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Sea Level Rise

What is Expected for New York

6 NYCRR Part 490, Projected Sea-level Rise Rulemaking - Available for public comment through December 28, 2015.

aerial view of Long Island
Rising seas and increased storm surges
put New York's coastlines at risk.

Fast Facts - Sea-level Rise in New York

  • New York has an estimated 1,850 miles of tidal shoreline exposed to the action of tides, wind and waves - much of it developed and densely populated.
  • New York has experienced at least a foot of sea-level rise since 1900, mostly due to expansion of warming ocean water. Certain conditions along New York's coast make sea-level rise here somewhat higher than the global average.
  • New York's coastal marine counties already see more intense storm surges and floods. Superstorm Sandy highlighted the risks and vulnerabilities of our tidal shorelines, which are home to more than half of New Yorkers.
  • By 2100, scientists project sea levels 18 to 50 inches higher than today along New York's coastlines and estuaries, though a rise as high as 75 inches could occur.
  • Sea-level rise is locked in for centuries, or even millennia, by heat-trapping greenhouse gases already in the atmosphere. Continuing or increasing emissions will speed up the rise to higher levels.
  • Energy, land use and infrastructure decisions made now will determine how vulnerable our children and grandchildren will be to rising sea-levels.

Assessing risks and planning for resilience

Sea-level rise poses a significant risk to New York's people, resources and economy. Especially when levels are rising rapidly, communities and individuals need science-based projections to evaluate risks and plan for adaptation.

Currently, the best available projections for planning purposes are found in the 2014 Supplement to ClimAID (ClimAID link at right). Under the recently-adopted CRRA statute, New York will establish official State sea-level rise projections by early 2016.

Community Risk and Resiliency Act (CRRA)

The Community Risk and Resiliency Act (CRRA) designates specific State permitting, facility siting and funding programs that must take into account the intensified impacts of storm surges and floods as sea-levels rise. To facilitate impact evaluation, the law directs DEC to adopt science-based sea-level rise projections by January 1, 2016 and to provide guidance to help State agencies apply these projections.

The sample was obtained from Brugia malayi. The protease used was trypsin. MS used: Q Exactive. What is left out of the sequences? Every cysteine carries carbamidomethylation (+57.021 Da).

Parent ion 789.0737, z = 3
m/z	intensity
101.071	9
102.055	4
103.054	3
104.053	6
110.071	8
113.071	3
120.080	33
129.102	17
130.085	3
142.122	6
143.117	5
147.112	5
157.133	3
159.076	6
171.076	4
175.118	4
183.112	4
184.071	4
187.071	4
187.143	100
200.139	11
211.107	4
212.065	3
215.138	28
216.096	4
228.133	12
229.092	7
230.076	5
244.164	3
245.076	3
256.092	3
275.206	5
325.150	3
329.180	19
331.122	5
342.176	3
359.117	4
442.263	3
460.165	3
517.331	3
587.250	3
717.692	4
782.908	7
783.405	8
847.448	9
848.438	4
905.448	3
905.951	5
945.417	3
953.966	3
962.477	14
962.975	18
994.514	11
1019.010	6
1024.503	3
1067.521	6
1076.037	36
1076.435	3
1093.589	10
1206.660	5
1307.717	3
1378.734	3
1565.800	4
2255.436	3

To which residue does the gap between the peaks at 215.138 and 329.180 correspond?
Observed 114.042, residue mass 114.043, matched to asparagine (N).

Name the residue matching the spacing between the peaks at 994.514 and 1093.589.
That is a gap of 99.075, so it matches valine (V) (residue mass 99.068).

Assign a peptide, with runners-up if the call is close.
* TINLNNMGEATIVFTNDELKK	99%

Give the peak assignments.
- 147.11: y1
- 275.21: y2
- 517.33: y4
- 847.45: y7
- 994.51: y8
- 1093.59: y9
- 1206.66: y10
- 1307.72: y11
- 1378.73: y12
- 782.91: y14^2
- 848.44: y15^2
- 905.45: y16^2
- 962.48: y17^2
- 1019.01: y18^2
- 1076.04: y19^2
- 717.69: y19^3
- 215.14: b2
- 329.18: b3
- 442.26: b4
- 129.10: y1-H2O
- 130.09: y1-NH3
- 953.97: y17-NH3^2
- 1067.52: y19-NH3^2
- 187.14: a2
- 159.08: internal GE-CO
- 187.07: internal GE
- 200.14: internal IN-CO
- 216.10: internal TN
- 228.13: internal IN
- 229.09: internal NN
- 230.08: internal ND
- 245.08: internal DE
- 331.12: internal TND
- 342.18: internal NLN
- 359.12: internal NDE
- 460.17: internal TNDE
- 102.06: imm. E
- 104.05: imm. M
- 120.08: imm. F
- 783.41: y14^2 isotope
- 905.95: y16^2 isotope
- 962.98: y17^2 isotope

ClimAID: 2011 and 2014

In 2011, Responding to Climate Change in New York State (ClimAID) provided the first projections of sea-level rise specifically along New York's coastlines and estuaries. The ClimAID 2014 Supplement refined these projections to take into account all known components of sea-level rise, based on advances in physical understanding, climate modeling and computing and reflecting observational data that include Hurricane Irene and Superstorm Sandy. DEC considers these projections to be the best available at this time for New York planners.

Sea-level Rise Task Force

In a report issued early in 2011, the New York State Sea Level Rise Task Force assessed sea-level rise impacts and identified the greatest threats to coastal communities and natural resources:

  • Increased frequency and intensity of severe flooding and storm surge damage, not only to communities and infrastructure, but also to critical ecosystems that buffer against floods, protect drinking water and provide habitat for important species;
  • Increased erosion of beaches and bluffs;
  • Inundation of low-lying areas;
  • Saltwater infiltration of surface waters and aquifers;
  • Possible compromise of low-lying sewage, wastewater, transportation, communication, and energy infrastructure and systems.

Sea Level Rise Task Force recommendations are the basis for many of New York's current climate change adaptation policies.

More about Sea Level Rise: